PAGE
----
I've been trying to test installation procedures for Paste as I get ready for a release. This is hard, because I've installed everything piecewise as I've been doing development.
So I've created a script to set up a non-root installation of Python, suitable for testing installation procedures. It follows the instructions located in the setuptools documentation; it's located in non_root_python.py.
To do testing I've created a new user on my system, so I don't mix things up with my normal development, and so I have nothing to lose. Then I use it like:
/usr/bin/python non_root_python.py --no-site-packages --clear
In the process it copies (symlinks) the standard library into ~/lib/pythonX.Y (and site-packages unless you use --no-site-packages).
The --clear argument can be used to reset the system quickly, so you can restart your installation process from zero.
I also use --include-package=sqlite --include-package=_sqlite to copy those modules/packages from site-packages, because easy_install doesn't install pysqlite very well.
You have to make sure ~/bin is first in your $PATH, but it's pretty straight-forward. I'll have to test the Windows installation procedure later.
This whole project sounds so cool. I agree with the people who think you're taking python to the next level of usability and power. Very impressive work. Thank you.
I just have to find the time to figure out just what it is you're actually doing <g>. (I know the basics from following this blog. I mean actually finding the time to do those detail tasks like RTFM/browse the source code and examples to learn how to really use this beast).
I'm on a Windows XP box and 'd like to trial your installation procedure.
Should I just use trunk from SVN?
Hi Max. The instructions in this document should more-or-less work, including installing the application itself; that would be a good place to start:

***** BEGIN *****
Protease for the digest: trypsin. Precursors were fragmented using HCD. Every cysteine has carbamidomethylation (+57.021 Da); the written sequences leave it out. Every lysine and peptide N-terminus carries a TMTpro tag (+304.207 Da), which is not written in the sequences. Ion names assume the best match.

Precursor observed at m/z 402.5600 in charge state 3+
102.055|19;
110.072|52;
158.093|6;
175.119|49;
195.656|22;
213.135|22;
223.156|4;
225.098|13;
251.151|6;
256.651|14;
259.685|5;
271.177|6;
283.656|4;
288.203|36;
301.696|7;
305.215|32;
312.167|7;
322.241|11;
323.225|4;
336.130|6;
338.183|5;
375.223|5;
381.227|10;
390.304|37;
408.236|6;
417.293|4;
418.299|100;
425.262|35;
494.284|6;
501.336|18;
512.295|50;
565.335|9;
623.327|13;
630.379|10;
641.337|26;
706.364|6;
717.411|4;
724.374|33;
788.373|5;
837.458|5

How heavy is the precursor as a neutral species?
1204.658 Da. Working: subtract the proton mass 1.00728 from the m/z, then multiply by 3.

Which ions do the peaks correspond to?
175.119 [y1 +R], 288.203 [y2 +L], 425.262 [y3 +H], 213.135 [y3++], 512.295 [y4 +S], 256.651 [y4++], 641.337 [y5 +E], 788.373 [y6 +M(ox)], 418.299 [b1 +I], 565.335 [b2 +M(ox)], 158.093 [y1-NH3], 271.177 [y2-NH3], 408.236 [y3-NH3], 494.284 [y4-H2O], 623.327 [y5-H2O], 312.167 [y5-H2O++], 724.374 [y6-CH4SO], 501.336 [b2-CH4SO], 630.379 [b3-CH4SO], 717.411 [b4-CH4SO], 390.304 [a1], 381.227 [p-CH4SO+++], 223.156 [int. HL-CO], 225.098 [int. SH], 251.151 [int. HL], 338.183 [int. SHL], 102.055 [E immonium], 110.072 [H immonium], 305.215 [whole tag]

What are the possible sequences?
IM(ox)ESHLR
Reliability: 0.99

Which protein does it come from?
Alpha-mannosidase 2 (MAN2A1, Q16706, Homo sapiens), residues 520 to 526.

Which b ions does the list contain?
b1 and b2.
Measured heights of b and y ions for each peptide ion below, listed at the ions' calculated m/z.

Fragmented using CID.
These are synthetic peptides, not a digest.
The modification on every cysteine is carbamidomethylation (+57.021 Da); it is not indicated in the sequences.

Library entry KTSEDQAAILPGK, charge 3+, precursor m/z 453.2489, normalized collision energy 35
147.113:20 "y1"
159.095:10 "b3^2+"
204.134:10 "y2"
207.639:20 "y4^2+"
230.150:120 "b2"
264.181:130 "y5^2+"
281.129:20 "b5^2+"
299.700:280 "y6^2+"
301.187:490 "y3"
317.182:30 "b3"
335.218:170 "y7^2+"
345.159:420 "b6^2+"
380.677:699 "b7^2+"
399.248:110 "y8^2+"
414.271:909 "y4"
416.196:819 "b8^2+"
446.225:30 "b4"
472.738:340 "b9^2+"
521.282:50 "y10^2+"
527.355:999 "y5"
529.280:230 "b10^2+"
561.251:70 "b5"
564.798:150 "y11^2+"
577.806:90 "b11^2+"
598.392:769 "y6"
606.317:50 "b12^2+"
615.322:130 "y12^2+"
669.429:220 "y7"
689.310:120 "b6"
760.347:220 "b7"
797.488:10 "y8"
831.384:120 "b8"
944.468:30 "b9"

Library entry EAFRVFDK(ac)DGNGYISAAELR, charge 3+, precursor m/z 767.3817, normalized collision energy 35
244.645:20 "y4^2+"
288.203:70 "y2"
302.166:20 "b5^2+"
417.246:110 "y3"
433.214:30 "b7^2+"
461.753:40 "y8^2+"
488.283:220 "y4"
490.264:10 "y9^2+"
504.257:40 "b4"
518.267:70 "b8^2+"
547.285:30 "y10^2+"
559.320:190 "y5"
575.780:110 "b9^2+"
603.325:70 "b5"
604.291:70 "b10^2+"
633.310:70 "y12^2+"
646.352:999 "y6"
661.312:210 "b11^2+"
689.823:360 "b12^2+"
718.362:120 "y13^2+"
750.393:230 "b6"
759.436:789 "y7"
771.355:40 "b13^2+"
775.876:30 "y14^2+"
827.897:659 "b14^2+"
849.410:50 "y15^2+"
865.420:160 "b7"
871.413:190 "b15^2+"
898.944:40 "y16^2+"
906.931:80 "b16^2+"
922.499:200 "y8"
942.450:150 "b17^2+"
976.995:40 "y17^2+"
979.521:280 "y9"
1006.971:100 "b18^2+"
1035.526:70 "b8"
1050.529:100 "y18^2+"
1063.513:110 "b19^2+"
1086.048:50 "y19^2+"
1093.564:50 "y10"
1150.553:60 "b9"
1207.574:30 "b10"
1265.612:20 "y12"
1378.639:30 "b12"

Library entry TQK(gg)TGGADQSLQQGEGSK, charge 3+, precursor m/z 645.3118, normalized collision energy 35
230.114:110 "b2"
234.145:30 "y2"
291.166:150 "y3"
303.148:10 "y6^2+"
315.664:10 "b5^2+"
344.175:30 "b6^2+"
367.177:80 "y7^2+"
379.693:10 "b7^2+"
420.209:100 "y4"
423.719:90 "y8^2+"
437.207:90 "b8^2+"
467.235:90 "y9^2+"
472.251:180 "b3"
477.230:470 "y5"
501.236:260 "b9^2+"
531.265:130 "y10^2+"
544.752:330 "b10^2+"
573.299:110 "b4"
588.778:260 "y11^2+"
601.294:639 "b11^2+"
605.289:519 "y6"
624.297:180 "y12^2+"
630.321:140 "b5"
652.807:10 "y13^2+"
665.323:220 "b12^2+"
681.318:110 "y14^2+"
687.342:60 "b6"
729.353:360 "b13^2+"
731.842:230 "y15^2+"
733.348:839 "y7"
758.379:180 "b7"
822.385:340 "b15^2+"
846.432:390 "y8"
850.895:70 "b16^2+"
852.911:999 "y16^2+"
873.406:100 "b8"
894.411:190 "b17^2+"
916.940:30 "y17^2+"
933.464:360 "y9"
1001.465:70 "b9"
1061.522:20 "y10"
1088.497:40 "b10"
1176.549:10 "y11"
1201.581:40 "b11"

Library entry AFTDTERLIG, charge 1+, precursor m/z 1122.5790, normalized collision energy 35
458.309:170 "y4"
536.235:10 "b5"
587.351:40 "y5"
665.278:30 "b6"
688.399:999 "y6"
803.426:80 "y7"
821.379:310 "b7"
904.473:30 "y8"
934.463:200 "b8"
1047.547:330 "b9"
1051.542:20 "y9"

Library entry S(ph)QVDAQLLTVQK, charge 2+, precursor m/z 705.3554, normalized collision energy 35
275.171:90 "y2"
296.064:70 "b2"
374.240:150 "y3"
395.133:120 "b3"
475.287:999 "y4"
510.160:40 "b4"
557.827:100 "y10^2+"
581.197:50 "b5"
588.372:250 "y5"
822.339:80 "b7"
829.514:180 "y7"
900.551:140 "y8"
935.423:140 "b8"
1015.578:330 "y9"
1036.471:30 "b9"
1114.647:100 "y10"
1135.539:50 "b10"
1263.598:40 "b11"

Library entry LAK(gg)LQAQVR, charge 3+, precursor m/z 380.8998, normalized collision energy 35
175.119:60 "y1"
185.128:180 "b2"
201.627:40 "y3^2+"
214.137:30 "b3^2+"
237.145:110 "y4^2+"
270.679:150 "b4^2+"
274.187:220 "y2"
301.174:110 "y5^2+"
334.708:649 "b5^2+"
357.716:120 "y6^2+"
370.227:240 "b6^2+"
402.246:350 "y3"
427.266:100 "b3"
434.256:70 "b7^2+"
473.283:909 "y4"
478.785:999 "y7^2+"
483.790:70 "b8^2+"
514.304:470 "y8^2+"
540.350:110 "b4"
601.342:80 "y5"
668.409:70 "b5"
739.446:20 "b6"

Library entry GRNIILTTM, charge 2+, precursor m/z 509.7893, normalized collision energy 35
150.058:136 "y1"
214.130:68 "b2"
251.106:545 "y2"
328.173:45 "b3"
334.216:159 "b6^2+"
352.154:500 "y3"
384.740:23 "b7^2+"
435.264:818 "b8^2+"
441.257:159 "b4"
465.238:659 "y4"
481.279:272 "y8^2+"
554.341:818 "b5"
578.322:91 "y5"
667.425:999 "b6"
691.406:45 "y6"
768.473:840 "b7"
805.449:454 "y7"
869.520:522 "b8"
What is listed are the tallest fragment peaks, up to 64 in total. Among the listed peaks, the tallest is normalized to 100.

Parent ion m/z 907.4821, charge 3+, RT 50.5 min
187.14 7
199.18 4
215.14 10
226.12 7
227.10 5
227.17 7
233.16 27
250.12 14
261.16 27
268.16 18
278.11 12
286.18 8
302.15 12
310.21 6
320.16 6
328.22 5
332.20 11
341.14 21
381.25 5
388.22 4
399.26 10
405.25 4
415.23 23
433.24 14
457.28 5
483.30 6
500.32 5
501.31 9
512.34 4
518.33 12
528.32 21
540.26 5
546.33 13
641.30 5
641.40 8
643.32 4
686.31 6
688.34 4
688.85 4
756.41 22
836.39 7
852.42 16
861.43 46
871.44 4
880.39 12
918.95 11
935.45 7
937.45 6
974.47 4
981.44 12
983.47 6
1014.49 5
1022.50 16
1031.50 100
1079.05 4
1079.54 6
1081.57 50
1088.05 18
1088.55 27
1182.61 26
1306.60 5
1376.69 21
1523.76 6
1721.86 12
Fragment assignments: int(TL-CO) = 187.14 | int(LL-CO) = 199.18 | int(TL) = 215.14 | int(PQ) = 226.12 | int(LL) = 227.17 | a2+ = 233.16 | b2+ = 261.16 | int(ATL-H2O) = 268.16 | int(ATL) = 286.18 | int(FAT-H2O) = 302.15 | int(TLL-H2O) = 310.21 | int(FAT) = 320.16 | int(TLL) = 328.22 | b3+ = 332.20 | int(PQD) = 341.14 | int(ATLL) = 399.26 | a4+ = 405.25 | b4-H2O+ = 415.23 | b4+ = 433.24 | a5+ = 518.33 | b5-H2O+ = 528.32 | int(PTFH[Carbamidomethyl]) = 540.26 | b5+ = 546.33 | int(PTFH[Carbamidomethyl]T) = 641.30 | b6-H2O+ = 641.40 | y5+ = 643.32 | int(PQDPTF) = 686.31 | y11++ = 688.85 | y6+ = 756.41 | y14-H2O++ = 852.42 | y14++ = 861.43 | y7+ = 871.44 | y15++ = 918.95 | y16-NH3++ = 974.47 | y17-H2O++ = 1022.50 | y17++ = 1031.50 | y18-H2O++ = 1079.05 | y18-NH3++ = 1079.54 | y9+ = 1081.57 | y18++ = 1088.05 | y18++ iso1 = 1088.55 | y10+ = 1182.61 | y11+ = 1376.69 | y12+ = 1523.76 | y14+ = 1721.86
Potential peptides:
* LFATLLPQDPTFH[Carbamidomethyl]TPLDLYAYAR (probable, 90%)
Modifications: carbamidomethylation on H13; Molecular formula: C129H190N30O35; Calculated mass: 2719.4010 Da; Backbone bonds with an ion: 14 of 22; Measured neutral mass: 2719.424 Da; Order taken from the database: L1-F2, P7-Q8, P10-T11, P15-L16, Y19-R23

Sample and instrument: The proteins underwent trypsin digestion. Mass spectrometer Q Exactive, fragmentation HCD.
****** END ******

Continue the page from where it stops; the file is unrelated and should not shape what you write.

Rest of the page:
The Subversion repository will be moving around a little (probably tonight) as I put in place the newly refactored core Paste project.# Ian Bicking
And definitely tell me how it goes, I'm quite curious. Platform issues always catch me where I least expect them.# Ian Bicking
Hmm, I wanted to start simple, but the following command failed:D:\Projects\3rd-party\paste\bin>easy_install.py -v -f http://pythonpaste.org/package_index.html \ --script-dir=bin PasteWebKit ZPTKit 'SQLObject>=0.7a' WSGIUtils error: Could not find distribution for Requirement('PasteWebKit', , ())
I checked package index by hand, it looks fine.
We've done something remotely like this in PDK. Our acceptance test framework runs each test in a freshly installed sandbox. The sandbox is a temporary directory and the process running in the sandbox has PATH and PYTHONPATH set.
Our system is written in bash. Bash has been a nice choice for us as our application is command line based. What better test environment than the shell? The framework is just a quick hack that I knocked out. It has been expanded to run tests in parallel, have pretty green/read pass/fail indicators, etc.
The best thing I did was _not_ log output from the tests by default. Because of that debugging is often as simple as placing a sh invocation in the middle of a test. That gives you an interactive shell in the sandbox at the requested point. This is so convenient that I don't run pdk from my development directory. I virtually always invoke it from an acceptance test sandbox.